Christian Science Monitor on political texting
June 30th, 2005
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The Christian Science Monitor published a fairly extensive article about the use of e-mail and text-messaging to organize political action worldwide.

In March, citizens of Lebanon used e-mails and text messaging to organize a huge rally in Beirut, drawing together 1 million demonstrators to demand the withdrawal of Syrian troops and the resignation of the government. Late in April, due to pressures from the United Nations and mass anti-Syrian demonstrations, 14,000 troops finally pulled out, ending Syria’s 29-year presence in Lebanon.

In Kuwait, women mobilized in record numbers to rally for the right to vote. Unlike past years, this year’s protests have been much more effective because text messaging allowed Kuwaiti demonstrators to pull young people out of school and into the streets, according to press reports. Their efforts paid off. Kuwait passed a landmark amendment in May, granting women the right to vote and to run for parliamentary and local council positions.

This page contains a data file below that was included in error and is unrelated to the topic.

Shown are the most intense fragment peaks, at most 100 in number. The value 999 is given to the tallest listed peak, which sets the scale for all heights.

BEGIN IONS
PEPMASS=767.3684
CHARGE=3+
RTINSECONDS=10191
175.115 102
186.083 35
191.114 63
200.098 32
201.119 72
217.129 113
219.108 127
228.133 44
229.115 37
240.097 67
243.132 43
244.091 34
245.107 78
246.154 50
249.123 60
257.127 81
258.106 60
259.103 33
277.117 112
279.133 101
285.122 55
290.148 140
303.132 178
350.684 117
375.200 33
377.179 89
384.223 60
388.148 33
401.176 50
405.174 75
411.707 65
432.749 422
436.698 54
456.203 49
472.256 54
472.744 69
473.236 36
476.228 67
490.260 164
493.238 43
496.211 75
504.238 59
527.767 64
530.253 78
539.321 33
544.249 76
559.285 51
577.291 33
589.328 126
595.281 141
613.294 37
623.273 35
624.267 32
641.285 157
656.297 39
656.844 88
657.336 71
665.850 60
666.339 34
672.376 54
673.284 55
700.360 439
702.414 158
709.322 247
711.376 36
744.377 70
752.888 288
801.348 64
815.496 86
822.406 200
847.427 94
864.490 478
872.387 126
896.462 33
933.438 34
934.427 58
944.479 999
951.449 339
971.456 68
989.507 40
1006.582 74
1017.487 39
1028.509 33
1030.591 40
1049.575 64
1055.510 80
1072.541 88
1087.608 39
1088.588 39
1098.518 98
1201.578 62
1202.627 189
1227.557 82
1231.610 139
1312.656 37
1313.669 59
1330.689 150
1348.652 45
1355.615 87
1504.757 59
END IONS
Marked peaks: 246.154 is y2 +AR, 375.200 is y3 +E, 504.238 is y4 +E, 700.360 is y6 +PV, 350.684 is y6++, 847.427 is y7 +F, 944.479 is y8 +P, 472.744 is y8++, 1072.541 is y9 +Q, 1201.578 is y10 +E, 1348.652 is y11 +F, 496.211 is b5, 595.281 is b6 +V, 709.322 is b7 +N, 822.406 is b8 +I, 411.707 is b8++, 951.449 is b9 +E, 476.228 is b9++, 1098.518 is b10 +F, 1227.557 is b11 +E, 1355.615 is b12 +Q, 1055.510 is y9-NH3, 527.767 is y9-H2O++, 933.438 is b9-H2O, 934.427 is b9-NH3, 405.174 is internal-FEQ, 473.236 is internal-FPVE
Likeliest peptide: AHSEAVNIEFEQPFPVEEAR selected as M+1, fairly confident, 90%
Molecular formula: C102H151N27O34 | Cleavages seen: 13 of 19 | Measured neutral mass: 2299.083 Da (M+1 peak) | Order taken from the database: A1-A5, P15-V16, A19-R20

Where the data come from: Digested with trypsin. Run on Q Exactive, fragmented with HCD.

Of course, text messaging can also land in the hands of terrorist groups. Al Qaeda has been using mobile communication to organize. There also have been cases where text messaging has led to violence, as in Nigeria during the Miss World pageant in 2002, when more than 200 people were killed in riots. “I don’t attribute good or evil to mobilizing,” says Rheingold. “In fact, when it comes to elections, you want people to think and deliberate. You don’t want people to vote impulsively.”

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